Does that make sense?

        Hannah

  12. MD says:

    Sorry!!! Ignore me! It’s almost 3 AM here, and I didn’t read the instructions carefully enough. I barreled ahead, determined to frog it if necessary, and I have a turned heel! I *may* have run around my room cheering. You rock!!

  13. jan says:

    I need help with your easy peasy sock pattern! Is this where I would ask?

  14. jan says:

    It’s the PU part of the gusset…right after the “turning of the heal” I don’t understand how to pick up stitches “ON THIS NEEDLE” I just can’t picture what to do and I checked out others’ on utube and every one shows a DIFFERENT way and NONE seem to be using THIS needle to PU on. Do you have a utube? I don’t want anyone else to show me how cuz I’m determined to follow your pattern…

  15. Carol Baker says:

    I am totally not understanding the pickup stitches at gusset. I’ve check out the video but it isn’t the same pattern as yours is it? Looks like her heel was bound off before she started the gusset part. Also it sounds like the needle that my last row of turning the heel is still on will be the one used to pick up stitches but I don’t see how to do it. Will it still have the last 12 stitches and then I pick up more to be on that needle? 20 more? Ahhhhhhhh!!!! I was so determined to learn to do a sock, maybe even make two! Please help! More pictures, or directions or a video that you personally make? Help!

  16. Abby says:

    I am having trouble with the heel-turn. On the first row, you don’t knit all of your stitches. What do you do with the remaining stitches? Do you slip those stitches onto the needle with what you just knitted? Then what stitch will you start back up with on row 2 of the heel turn?

  17. Claire says:

    Hi , I love your pattern but I think I mistaken the size 5 kneedles, I used 5 mm and it turned out pretty big. But I learned so much. Thank you!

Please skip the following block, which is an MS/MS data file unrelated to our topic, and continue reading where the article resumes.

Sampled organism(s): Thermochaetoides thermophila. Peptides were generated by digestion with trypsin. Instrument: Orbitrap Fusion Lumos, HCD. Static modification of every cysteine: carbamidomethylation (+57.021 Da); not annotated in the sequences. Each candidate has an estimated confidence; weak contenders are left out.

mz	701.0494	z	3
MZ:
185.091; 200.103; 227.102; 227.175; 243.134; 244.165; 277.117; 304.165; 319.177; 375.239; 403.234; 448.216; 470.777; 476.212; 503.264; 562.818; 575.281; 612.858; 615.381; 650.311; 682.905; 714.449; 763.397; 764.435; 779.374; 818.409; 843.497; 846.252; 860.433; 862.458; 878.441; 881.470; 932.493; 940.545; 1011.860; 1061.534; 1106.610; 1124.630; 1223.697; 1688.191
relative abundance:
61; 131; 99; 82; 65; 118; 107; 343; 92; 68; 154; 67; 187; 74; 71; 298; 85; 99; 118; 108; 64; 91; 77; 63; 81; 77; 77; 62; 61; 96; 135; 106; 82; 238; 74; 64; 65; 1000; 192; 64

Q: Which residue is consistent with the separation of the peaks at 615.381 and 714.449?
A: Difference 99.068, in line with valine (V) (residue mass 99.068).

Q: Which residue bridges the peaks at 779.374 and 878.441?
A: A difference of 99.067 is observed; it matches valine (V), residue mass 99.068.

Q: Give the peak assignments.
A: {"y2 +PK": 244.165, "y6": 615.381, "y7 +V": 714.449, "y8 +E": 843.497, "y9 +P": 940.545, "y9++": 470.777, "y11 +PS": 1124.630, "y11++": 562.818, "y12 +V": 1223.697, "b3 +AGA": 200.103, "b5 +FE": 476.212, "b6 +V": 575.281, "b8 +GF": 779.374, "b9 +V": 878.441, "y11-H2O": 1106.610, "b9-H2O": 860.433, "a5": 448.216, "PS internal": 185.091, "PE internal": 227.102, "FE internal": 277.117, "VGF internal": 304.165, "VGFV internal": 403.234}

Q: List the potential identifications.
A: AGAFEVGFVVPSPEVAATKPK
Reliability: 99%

• Stacey says:

      Depending on your knitting style, you may need to change your needle size. It’s important to get the gauge in the pattern for the best fit. Happy you learned a lot, though!

  18. […] But I am nothing if not stubborn. And then, a few days ago, I found a pattern I could actually follow. It must have been written by someone with at least as many idiosyncrasies as I have. It opened up a whole new world full of knitted footwear. You can find that pattern here. […]

  19. Donna Wauer says:

    Hi Stacey,

    Thank you for giving pemission for the ladies at Warm-Up-America to use your sock pattern.

    A question for you. What brand of worsted weight yarn did you use for your example? I have played with some of the worsted weight yarn that I have and am having trouble getting the # of stitches for a guage swatch no matter what size needles I try it on.

    Thank you for your help.

    Donna Wauer

    • Stacey says:

      The sample was Claudia Handpaints worsted, which is a light worsted. If you are using a thick worsted (like Red Heart Super Saver), it will probably be much to thick… so try a brand with a thinner one :)

  20. […] The free pattern is here: fresh stitches – beginner socks […]

  21. Vikki Petruzza says:

    Stacey, I am following your pattern, but I did something wrong with the gusset. One side looks perfect, like in the pic; but on the other side the angle of the gusset where you do the decreases goes towards the instep instead of the arch. What did I do wrong? Any ideas. I can send a pic if that helps.